Economic and food security benefits associated with raised-bed wheat production in Egypt

Published Date
May 09, 2018
Type
Journal Article
Economic and food security benefits associated with raised-bed wheat production in Egypt
Authors:
Jeff Alwang
Habib Halila, Atef Swelam, Kamel Shideed, Sami Sabry

Countries in the West Asia and North Africa (WANA) region are dependent on imports of wheat to meet their food security
needs. Mechanized raised-bed wheat production is an effective means of increasing productivity and saving scarce water, but the
technology needs substantial adaptation to local conditions. This paper estimates the economic benefits from a long-term
adaptive research project designed to adapt and promote mechanical raised-bed wheat production in Egypt. The technology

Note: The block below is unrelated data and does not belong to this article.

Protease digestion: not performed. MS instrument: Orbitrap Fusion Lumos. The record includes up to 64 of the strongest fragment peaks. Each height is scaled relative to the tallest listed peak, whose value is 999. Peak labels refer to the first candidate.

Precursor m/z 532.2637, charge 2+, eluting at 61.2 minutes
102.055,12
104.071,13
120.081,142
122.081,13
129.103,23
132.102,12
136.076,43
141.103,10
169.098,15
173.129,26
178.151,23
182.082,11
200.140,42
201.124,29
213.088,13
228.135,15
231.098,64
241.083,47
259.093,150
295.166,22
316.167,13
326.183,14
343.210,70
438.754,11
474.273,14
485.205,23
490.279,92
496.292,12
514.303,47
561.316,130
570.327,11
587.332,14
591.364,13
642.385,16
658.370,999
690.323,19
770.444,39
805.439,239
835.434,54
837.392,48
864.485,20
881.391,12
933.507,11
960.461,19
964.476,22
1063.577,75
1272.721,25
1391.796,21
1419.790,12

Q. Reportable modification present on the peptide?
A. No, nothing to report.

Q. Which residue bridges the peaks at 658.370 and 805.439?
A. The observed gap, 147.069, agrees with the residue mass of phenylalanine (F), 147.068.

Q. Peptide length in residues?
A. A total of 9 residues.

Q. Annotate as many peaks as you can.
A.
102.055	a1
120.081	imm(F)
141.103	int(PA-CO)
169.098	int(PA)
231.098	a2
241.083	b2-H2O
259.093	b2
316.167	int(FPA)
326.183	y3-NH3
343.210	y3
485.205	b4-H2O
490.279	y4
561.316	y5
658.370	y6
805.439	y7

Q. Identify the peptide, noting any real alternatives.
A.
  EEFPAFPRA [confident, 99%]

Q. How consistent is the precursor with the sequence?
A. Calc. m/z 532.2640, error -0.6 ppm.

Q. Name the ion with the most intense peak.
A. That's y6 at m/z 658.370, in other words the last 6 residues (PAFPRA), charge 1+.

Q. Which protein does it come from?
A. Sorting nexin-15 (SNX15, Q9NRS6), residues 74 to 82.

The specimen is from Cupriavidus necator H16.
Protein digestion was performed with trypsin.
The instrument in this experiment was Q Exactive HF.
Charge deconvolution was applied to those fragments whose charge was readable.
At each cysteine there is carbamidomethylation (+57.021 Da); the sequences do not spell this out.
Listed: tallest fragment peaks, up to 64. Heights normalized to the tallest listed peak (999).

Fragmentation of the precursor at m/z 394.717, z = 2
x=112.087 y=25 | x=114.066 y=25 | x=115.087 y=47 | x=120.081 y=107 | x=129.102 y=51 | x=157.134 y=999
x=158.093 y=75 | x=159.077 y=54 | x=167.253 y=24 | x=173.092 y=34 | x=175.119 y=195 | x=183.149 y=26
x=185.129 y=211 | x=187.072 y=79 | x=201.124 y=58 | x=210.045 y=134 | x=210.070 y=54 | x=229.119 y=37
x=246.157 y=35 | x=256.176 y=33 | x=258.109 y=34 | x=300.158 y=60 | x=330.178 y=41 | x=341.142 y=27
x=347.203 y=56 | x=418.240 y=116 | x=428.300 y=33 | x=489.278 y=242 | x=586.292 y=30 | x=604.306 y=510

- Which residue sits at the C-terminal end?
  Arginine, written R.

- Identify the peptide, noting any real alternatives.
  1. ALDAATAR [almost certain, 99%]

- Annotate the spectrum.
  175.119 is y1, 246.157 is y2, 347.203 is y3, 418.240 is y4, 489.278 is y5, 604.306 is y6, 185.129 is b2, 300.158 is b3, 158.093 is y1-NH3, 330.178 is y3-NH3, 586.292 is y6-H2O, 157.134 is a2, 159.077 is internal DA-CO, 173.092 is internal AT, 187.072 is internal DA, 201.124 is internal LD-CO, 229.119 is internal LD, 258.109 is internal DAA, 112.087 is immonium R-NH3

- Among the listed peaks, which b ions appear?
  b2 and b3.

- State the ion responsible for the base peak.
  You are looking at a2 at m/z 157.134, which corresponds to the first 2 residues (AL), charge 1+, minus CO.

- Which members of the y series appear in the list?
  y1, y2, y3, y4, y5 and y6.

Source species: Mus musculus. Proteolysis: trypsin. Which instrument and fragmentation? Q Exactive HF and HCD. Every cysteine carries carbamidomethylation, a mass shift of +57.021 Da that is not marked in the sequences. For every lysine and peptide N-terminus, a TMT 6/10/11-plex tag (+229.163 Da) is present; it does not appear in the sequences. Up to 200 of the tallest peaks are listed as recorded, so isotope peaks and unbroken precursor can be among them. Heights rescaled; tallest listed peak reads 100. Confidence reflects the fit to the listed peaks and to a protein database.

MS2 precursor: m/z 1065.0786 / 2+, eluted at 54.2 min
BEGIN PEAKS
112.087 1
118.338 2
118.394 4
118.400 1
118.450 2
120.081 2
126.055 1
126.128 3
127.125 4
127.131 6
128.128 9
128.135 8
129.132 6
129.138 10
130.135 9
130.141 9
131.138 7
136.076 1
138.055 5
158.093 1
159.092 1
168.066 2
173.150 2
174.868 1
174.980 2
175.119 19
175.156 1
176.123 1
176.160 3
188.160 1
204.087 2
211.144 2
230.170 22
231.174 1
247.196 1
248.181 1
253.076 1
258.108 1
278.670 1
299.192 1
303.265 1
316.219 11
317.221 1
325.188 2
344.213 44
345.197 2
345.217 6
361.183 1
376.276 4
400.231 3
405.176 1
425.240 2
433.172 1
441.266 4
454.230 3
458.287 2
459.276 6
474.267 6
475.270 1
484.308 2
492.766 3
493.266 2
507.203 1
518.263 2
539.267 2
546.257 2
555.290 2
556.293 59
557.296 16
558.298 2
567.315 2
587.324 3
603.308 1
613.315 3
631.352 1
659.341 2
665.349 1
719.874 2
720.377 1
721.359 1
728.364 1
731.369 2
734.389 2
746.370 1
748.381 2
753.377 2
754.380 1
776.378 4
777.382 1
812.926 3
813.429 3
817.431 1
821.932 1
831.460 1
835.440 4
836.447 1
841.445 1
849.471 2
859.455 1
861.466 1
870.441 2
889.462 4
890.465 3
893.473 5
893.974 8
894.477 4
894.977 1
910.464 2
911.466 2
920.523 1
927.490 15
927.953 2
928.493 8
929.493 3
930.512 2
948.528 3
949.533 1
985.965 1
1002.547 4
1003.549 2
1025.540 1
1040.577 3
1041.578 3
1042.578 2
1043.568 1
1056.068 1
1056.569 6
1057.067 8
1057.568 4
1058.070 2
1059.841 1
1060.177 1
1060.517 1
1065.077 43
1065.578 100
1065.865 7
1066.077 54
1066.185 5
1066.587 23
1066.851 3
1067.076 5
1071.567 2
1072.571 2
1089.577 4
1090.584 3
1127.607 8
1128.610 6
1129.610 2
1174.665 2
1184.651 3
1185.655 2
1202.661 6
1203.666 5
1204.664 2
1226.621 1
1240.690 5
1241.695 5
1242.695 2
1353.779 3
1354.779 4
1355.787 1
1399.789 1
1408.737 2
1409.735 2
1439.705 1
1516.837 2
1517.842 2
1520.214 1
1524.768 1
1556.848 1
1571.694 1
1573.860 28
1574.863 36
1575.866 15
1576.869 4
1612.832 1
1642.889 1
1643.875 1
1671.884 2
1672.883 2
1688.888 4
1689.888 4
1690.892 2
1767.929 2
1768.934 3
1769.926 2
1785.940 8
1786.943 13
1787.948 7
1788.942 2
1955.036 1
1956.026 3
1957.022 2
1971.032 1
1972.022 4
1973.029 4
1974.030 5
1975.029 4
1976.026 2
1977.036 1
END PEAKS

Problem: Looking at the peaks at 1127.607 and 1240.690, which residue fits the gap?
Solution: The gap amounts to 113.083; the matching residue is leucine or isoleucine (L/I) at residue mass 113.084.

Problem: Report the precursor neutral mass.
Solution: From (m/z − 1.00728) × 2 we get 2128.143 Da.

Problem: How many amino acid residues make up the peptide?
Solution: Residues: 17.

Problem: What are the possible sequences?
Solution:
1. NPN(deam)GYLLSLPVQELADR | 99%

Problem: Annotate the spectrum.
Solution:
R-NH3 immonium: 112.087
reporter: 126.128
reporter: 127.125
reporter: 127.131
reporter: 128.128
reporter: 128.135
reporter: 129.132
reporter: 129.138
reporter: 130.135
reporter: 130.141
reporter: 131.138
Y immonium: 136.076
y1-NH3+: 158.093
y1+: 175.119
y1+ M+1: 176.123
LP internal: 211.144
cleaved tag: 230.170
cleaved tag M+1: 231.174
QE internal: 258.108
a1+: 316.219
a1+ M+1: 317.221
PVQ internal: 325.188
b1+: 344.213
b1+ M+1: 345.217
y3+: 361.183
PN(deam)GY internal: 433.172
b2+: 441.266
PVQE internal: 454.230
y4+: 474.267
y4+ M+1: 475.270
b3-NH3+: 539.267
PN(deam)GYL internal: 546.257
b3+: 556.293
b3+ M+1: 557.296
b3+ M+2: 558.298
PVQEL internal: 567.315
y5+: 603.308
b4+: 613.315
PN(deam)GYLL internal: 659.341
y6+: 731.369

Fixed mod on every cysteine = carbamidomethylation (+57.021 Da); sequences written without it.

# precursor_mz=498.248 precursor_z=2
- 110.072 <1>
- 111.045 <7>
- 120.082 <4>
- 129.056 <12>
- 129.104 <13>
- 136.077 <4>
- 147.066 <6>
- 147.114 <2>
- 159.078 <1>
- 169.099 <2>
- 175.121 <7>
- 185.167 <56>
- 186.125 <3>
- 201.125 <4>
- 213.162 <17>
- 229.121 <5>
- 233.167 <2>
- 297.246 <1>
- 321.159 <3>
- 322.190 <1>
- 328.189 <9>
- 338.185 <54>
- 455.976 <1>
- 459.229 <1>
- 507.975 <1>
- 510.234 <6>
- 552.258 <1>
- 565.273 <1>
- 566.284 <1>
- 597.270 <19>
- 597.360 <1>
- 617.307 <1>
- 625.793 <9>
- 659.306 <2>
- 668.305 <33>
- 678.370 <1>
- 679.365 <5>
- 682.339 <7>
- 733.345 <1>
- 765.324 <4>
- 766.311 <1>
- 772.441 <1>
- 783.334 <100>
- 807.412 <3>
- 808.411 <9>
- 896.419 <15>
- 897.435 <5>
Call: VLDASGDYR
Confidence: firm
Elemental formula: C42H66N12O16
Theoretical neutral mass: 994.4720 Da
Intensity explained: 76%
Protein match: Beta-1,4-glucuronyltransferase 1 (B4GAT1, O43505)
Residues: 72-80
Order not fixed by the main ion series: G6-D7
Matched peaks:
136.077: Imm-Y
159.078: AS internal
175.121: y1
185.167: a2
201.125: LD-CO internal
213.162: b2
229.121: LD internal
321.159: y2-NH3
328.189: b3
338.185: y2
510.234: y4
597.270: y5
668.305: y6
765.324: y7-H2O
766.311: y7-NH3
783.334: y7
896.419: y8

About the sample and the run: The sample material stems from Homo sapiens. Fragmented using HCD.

itself is associated with a 25% increase in productivity due to higher yields, 50% lower seed costs, a 25% reduction in water use,
and lower labor costs. The mechanical raised-bed program is now a component of Egypt’s national wheat campaign and it is
estimated that by 2023 approximately 800,000 ha of wheat will be planted with the technology. This paper estimates that over a
15 year project horizon, the benefits will exceed US$ 4 billion, with most of the benefits accruing to more than one million
Egyptian wheat producers. Other benefits include reduced wheat imports (by more than 50% by 2025), reduced dependence on
international commodity markets and increased productivity on more than 200,000 ha of water-starved lands.

Citation:
Jeff Alwang, Sami Sabry, Kamel Shideed, Atef Swelam, Habib Halila. (9/5/2018). Economic and food security benefits associated with raised-bed wheat production in Egypt. Food Security, 10(49), pp. 1-13.